Unlike the Beat and San Franciso poets, the poets of the New York School are not interested in overtly moral questions, and, in general, they steer clear of political issues. They have the best formal educations of any group.
The major figures of the New York School -- John Ashbery, Frank O'Hara, and Kenneth Koch -- met while they were undergraduates at Harvard University. They are quintessentially urban, cool, nonreligious, witty with a poignant, pastel sophistication. Their poems are fast moving, full of urban detail, incongruity, and an almost palpable sense of suspended belief.
New York City is the fine arts center of America and the birthplace of Abstract Expressionism, a major inspiration of this poetry. Most of the poets worked as art reviewers or museum curators, or collaborated with painters. Perhaps because of their feeling for abstract art, which distrusts figurative shapes and obvious meanings, their work is often difficult to comprehend, as in the later work of John Ashbery (1927- ), perhaps the most influential poet writing today.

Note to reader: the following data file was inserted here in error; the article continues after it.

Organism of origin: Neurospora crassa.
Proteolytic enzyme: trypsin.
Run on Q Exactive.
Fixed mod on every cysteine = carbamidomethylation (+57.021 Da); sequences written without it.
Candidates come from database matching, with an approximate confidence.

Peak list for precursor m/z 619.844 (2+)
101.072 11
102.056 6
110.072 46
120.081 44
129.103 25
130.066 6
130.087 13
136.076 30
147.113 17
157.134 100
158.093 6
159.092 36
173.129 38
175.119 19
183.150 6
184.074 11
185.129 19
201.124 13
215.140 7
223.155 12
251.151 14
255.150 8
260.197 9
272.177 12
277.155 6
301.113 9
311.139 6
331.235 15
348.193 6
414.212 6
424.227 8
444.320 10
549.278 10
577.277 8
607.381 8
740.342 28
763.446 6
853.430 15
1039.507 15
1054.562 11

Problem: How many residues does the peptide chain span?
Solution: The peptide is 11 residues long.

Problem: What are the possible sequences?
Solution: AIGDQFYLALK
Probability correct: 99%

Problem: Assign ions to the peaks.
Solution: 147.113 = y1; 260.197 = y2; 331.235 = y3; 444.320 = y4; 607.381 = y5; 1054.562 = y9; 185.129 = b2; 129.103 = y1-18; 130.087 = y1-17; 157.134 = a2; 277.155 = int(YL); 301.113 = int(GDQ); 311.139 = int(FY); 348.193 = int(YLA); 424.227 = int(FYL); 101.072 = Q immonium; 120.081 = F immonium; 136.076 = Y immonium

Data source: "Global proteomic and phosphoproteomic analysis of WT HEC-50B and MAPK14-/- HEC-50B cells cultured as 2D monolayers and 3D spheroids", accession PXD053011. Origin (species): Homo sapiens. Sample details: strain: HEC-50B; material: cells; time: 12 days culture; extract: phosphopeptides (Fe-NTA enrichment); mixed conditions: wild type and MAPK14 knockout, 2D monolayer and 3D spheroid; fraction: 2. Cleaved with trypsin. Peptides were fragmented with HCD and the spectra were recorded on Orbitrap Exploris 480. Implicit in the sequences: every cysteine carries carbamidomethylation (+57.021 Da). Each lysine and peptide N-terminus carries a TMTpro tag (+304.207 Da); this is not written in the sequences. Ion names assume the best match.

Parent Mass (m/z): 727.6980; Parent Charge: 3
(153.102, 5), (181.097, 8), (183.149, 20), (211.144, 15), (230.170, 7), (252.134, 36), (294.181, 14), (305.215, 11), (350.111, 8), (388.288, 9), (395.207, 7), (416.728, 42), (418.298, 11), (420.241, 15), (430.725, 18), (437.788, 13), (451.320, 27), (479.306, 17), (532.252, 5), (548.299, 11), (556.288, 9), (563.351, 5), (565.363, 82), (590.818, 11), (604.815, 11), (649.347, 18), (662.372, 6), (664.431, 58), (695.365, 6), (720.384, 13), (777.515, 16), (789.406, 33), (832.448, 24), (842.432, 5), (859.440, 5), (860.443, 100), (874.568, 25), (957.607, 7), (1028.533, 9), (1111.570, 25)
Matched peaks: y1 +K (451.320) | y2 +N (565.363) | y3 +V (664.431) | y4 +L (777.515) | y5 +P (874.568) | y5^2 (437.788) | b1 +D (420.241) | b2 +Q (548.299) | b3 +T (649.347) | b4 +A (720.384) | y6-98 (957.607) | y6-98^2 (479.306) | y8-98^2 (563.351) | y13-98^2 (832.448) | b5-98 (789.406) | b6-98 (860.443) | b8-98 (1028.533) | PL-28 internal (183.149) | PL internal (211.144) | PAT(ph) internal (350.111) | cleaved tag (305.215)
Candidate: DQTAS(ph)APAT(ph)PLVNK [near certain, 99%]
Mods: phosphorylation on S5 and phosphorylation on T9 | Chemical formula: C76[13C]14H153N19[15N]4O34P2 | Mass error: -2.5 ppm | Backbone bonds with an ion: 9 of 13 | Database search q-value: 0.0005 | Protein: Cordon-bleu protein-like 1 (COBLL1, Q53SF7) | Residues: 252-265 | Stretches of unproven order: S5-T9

Ashbery's fluid poems record thoughts and emotions as they wash over the mind too swiftly for direct articulation. His profound, long poem, Self-Portrait in a Convex Mirror (1975), which won three major prizes, glides from thought to thought, often reflecting back on itself:
Flying unknown colors has entered the harbor. You are allowing extraneous matters To break up your day...